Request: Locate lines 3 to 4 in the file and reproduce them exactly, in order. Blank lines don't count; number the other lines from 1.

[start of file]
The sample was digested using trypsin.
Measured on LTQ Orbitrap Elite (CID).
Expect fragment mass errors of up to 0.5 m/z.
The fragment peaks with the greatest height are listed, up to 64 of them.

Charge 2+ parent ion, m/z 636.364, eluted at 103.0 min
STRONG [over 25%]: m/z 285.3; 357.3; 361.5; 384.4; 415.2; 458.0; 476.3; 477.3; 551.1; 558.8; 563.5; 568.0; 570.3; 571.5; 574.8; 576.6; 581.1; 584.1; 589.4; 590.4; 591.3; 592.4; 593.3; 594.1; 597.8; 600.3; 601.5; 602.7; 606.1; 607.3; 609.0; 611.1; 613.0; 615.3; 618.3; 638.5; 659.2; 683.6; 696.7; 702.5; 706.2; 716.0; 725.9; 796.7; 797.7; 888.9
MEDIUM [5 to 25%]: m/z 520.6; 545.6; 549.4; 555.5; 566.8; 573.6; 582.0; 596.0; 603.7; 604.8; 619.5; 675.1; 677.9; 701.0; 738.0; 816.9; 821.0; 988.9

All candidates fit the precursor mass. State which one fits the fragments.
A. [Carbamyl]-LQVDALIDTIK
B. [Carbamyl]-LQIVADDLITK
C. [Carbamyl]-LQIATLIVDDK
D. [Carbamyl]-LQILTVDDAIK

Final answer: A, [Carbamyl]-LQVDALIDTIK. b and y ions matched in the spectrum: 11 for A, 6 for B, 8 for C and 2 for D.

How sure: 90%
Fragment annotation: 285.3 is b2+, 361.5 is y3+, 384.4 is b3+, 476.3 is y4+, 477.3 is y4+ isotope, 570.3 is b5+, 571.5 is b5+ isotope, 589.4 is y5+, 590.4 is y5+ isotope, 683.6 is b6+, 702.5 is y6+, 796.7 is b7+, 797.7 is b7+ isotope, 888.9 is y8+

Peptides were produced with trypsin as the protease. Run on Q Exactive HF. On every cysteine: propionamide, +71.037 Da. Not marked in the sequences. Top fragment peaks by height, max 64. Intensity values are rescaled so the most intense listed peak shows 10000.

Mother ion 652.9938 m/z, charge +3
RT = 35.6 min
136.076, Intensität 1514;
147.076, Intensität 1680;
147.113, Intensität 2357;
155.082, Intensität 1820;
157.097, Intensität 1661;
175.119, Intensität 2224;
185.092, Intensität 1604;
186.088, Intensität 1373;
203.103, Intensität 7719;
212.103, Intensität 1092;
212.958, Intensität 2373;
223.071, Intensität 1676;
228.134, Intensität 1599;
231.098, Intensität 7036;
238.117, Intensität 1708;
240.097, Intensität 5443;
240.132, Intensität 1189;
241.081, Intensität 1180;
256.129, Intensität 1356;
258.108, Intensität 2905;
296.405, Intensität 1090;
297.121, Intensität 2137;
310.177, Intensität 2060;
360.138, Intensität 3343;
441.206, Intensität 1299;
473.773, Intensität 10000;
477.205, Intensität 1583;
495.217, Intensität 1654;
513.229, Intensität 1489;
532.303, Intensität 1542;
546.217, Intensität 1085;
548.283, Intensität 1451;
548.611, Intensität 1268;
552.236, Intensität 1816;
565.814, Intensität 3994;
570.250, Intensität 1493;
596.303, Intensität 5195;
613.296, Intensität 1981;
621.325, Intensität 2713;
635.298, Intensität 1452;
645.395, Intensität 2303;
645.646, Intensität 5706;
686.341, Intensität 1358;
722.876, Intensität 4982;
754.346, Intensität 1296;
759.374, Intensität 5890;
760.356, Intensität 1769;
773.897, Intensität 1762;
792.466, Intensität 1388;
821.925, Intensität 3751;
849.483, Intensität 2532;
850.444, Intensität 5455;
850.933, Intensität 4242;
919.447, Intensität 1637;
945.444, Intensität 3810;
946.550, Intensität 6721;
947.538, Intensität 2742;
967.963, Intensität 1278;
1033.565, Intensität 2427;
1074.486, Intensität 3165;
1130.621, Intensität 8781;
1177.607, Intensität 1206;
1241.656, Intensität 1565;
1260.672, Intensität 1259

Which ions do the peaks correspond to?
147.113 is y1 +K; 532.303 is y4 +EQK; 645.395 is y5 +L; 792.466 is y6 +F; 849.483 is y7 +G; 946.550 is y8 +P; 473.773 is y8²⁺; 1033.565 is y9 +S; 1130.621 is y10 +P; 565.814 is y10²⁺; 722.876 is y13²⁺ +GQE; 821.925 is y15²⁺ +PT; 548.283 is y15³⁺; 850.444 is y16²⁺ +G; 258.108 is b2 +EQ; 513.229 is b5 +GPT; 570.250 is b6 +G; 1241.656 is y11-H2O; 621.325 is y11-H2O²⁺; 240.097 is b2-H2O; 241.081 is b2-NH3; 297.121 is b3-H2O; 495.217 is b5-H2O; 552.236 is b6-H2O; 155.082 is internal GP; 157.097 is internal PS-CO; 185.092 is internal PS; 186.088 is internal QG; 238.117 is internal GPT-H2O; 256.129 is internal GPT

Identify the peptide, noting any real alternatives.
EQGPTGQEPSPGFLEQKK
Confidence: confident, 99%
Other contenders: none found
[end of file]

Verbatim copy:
Expect fragment mass errors of up to 0.5 m/z.
The fragment peaks with the greatest height are listed, up to 64 of them.